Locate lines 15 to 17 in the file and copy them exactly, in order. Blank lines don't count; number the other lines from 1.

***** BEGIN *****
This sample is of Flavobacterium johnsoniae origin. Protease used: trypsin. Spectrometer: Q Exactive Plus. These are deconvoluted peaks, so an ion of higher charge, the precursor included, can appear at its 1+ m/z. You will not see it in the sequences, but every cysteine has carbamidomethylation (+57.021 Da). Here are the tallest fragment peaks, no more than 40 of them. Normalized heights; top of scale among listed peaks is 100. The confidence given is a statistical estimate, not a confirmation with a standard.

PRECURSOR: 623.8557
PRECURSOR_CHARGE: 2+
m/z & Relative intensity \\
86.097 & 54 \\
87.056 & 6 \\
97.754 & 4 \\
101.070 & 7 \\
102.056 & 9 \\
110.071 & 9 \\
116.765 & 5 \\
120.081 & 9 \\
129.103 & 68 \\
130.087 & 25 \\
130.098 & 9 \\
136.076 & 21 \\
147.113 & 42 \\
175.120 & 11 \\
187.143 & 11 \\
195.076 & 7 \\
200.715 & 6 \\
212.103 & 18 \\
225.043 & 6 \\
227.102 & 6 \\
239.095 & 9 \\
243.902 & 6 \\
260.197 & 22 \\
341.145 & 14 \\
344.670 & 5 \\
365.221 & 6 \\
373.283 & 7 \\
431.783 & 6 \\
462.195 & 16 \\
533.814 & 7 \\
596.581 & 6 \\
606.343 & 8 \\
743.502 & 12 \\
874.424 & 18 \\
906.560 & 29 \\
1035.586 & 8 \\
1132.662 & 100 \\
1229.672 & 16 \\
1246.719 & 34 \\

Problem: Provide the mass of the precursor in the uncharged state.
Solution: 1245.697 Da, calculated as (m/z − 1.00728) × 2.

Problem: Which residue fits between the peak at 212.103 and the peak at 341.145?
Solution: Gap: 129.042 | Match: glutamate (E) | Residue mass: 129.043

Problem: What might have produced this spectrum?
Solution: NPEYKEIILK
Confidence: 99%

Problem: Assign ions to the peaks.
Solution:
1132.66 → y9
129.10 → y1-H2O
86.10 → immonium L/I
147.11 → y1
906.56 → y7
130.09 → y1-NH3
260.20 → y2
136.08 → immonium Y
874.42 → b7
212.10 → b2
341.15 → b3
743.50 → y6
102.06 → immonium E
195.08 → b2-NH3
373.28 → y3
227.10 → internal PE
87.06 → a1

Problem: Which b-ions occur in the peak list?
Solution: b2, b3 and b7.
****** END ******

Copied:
130.098 & 9 \\
136.076 & 21 \\
147.113 & 42 \\